We had to give away all our furniture when we went to Romania in 2002, as we could not afford storage for an indefinite period. So when we came to this parish in 07 we had to start from scratch – and furnished it mainly secondhand, from British Heart Foundation etc. So there are no period pieces, except our coffee table which we don’t think can come with us – that will be sad!

      Thanks for the goodluck wish – we’re gonna need it!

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  3. Moving is such hard work and it takes such a long time to get properly organized thats why for older people its not a good idea to move when your already seventy years old like used to happen, people are moving much earlier now into retirement homes then getting on with living.xx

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      1. So glad we settled into our bungalow five years ago i am seventy next month and we are fairly organized now for the rest of our life which means we can get on with living.xx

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  4. Your room without corners, do I take it you have a large curvature? Or would it be a tower, circular of course?

    Yours puzzled ❓

    Modular furnishings can be a great way to build up what you want. Learning to become experts with IKEA flatpacks, will put you head and shoulders above the rest. You could start a blog, for flatpackers!
    (Using a nom de plume, so, you don’t get flattened with multiple blogging).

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    1. Very wise advice!

      It’s a bit difficult to describe the living room. When you go in the door is hard up against the left hand wall, which ends a few feet later when it turns left into a sort of hallway or corridor which leads to the bedrooms. The wall behind the door runs up to the picture window, covered in curtain – so couldn’t put anything in the corner there. The other end of the window, which is full length and runs the width of the room, joins a very narrow bit of wall which immediately has a doorway into it leading into the kitchen. The rest of that wall runs into the corridor.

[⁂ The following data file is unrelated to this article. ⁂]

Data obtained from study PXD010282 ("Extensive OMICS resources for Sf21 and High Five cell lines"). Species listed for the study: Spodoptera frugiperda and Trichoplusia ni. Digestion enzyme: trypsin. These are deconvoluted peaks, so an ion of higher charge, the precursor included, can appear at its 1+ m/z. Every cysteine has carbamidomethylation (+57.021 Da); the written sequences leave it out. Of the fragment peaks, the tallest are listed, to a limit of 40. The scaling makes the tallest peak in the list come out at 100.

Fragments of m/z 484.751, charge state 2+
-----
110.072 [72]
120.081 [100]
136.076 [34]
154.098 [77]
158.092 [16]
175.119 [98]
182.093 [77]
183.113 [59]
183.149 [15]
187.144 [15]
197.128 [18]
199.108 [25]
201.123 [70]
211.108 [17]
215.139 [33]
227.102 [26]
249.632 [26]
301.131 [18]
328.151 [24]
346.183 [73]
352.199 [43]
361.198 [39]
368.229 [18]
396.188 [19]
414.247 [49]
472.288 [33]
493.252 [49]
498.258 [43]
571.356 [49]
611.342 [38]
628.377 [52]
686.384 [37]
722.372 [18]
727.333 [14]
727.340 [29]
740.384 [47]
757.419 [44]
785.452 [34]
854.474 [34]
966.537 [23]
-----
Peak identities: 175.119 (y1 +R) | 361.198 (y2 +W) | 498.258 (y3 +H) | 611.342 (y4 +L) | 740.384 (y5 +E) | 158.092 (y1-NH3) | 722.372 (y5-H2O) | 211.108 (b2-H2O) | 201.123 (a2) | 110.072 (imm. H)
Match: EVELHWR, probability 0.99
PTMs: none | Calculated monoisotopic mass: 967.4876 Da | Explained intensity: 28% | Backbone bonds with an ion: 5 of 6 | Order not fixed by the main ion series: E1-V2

I’m not at all sure this is clear and don’t know how to draw it … but it’s certainly a challenge we haven’t had before!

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      1. Is there a viewpoint? Very often picture windows of the type you describe, were designed for the purpose of enjoying a particular view. Big windows, or, lots of them, do limit what can be done in terms of storage and furnishing. If there’s a bit of skirting and wall up to windows of a useful measurement, a bit of diverse thinking can be applied.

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      2. The window is floor to ceiling and overlooks the trees at the front. If there’d been a bit of wall I would have been tempted to think in terms of a window seat.

        Not to worry. We Shall Prevail. Somehow!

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  5. Excellent option….Good Old IKEA…whatever shortcomings there may be…;)
    Thinking of you!
    Not sure whether you have indicated a ‘terminus ad quem’….:roll:;)xx